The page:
Between December 13 and December 24, three American Airlines planes had faulty landings, one of which caused serious injuries. That’s three bad landings in less than two weeks. I have to ask – what’s the problem with American Airlines? The Federal Aviation Authority (FAA) is wondering the same thing and plans to investigate the airline.
The most egregious landing took place in Kingston, Jamaica when a Boeing 737 overran the runway resulting in 91 people suffering serious injuries.
The most pressing questions that need to be answered include: (1) Are there structural problems with American Airlines landing gears and/or other mechanisms? (2) Is pilot fatigue is playing a role in these rash of poor landings?
The first question is very complex and will require a thorough examination of the three airplanes and if there is a structural issue of those particular models (the aforementioned Boeing 737, and the other two planes were MD-80s).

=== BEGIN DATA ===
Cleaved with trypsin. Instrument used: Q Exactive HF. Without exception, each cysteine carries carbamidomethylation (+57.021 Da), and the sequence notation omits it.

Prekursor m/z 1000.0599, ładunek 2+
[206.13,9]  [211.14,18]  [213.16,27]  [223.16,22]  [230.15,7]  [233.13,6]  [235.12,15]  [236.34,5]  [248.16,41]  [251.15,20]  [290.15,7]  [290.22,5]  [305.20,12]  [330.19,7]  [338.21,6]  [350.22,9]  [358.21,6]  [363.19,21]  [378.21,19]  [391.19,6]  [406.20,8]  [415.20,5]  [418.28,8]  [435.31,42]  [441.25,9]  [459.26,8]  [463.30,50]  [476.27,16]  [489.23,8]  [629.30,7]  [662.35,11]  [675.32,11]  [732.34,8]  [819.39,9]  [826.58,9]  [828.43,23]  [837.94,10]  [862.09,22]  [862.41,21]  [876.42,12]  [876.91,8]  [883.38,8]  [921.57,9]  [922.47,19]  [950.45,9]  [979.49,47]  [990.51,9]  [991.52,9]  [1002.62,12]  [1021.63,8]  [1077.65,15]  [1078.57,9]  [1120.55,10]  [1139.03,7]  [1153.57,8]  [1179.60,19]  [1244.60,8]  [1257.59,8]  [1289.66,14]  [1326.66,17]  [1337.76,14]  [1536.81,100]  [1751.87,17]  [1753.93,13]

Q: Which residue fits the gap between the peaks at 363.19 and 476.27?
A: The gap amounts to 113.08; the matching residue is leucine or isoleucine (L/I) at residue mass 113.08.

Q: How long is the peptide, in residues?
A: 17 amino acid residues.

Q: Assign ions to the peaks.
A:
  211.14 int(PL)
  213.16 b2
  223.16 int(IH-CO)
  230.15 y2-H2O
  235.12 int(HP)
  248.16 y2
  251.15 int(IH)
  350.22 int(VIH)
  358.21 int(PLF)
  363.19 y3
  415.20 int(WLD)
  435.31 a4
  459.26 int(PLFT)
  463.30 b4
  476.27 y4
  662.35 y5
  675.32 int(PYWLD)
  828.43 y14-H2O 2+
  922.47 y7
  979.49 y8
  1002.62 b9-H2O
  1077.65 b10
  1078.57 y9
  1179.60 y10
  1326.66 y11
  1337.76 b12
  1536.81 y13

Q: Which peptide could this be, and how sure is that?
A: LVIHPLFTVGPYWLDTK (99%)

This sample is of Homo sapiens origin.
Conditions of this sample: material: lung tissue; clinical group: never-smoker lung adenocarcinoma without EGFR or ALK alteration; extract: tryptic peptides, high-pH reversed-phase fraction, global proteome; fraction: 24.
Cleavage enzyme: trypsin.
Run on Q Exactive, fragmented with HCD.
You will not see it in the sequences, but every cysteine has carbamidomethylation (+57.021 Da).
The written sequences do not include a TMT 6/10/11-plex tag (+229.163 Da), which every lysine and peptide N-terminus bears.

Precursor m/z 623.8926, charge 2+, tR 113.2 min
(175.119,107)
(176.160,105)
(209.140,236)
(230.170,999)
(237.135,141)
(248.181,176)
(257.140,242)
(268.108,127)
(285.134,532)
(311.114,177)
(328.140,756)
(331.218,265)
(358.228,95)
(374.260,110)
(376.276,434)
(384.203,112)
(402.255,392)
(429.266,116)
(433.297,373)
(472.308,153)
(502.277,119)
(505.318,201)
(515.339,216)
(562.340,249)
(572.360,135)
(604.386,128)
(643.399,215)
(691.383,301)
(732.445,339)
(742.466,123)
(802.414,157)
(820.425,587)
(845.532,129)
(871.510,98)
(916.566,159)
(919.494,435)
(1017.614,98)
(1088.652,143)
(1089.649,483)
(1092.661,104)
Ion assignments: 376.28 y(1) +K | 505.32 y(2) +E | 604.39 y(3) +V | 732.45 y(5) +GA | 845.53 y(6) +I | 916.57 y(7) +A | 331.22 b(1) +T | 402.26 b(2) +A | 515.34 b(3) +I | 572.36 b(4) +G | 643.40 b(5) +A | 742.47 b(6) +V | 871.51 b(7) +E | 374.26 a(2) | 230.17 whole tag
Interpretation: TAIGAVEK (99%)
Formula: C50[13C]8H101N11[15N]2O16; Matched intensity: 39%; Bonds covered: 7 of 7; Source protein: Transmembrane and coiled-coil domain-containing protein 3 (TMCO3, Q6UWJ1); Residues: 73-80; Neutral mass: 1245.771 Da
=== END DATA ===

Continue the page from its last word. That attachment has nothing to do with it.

The latter question touches upon the hot-button topic of how airlines treat their pilots and if they’re overworked. Pilot fatigue has been listed on the National Transportation Safety Board’s “most wanted safety fixes” for the past two decades. Nevertheless, the FAA allows pilots to be scheduled for up to 16 hours on duty and up to eight hours of flight time in a day, according to the Star Bulletin.Hearings were held on Capitol Hill to discuss the pilot fatigue problem and other pressing aviation safety issues. John Prater, president of the Air Line Pilots Association, told lawmakers, “We receive daily reports of scheduling that causes pilots to be virtual ‘zombies,’ “according to MinnPost.com.
As a licensed pilot, I fully appreciate the challenges associated with operating a plane without adequate sleep. So much of flying is cerebral and you need to be mentally alert at all times. Pilot fatigue is a major problem that needs to be resolved quickly. These professional pilots have our lives in their hands, so I’d much prefer they be fresh and fully rested before taking to the skies.